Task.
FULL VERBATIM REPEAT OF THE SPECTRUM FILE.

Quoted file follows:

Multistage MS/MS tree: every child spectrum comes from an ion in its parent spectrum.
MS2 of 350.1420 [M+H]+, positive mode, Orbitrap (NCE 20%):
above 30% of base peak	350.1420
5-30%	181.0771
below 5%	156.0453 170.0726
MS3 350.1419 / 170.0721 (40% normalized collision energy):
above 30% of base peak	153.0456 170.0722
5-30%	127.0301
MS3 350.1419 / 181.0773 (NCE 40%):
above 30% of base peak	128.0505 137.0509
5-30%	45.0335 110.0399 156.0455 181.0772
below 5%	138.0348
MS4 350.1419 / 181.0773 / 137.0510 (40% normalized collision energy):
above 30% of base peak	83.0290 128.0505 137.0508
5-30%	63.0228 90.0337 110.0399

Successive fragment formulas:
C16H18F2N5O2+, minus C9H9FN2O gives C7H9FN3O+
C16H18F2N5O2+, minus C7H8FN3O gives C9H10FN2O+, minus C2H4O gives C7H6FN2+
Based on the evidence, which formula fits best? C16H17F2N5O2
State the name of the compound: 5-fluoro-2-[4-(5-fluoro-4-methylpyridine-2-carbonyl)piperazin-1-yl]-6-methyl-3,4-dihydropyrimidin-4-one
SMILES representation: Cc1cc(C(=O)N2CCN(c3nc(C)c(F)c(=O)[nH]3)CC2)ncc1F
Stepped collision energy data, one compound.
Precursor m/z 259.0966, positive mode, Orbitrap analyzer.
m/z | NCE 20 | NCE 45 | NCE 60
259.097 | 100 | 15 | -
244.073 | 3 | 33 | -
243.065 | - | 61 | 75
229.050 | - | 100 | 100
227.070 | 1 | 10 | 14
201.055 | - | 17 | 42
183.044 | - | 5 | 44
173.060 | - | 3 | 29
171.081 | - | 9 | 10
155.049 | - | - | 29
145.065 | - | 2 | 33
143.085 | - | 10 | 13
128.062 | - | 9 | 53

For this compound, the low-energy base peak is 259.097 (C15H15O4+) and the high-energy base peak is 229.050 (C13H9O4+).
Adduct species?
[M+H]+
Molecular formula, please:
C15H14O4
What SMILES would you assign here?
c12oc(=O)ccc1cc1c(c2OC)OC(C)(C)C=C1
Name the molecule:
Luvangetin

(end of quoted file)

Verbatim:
Multistage MS/MS tree: every child spectrum comes from an ion in its parent spectrum.
MS2 of 350.1420 [M+H]+, positive mode, Orbitrap (NCE 20%):
above 30% of base peak	350.1420
5-30%	181.0771
below 5%	156.0453 170.0726
MS3 350.1419 / 170.0721 (40% normalized collision energy):
above 30% of base peak	153.0456 170.0722
5-30%	127.0301
MS3 350.1419 / 181.0773 (NCE 40%):
above 30% of base peak	128.0505 137.0509
5-30%	45.0335 110.0399 156.0455 181.0772
below 5%	138.0348
MS4 350.1419 / 181.0773 / 137.0510 (40% normalized collision energy):
above 30% of base peak	83.0290 128.0505 137.0508
5-30%	63.0228 90.0337 110.0399

Successive fragment formulas:
C16H18F2N5O2+, minus C9H9FN2O gives C7H9FN3O+
C16H18F2N5O2+, minus C7H8FN3O gives C9H10FN2O+, minus C2H4O gives C7H6FN2+
Based on the evidence, which formula fits best? C16H17F2N5O2
State the name of the compound: 5-fluoro-2-[4-(5-fluoro-4-methylpyridine-2-carbonyl)piperazin-1-yl]-6-methyl-3,4-dihydropyrimidin-4-one
SMILES representation: Cc1cc(C(=O)N2CCN(c3nc(C)c(F)c(=O)[nH]3)CC2)ncc1F
Stepped collision energy data, one compound.
Precursor m/z 259.0966, positive mode, Orbitrap analyzer.
m/z | NCE 20 | NCE 45 | NCE 60
259.097 | 100 | 15 | -
244.073 | 3 | 33 | -
243.065 | - | 61 | 75
229.050 | - | 100 | 100
227.070 | 1 | 10 | 14
201.055 | - | 17 | 42
183.044 | - | 5 | 44
173.060 | - | 3 | 29
171.081 | - | 9 | 10
155.049 | - | - | 29
145.065 | - | 2 | 33
143.085 | - | 10 | 13
128.062 | - | 9 | 53

For this compound, the low-energy base peak is 259.097 (C15H15O4+) and the high-energy base peak is 229.050 (C13H9O4+).
Adduct species?
[M+H]+
Molecular formula, please:
C15H14O4
What SMILES would you assign here?
c12oc(=O)ccc1cc1c(c2OC)OC(C)(C)C=C1
Name the molecule:
Luvangetin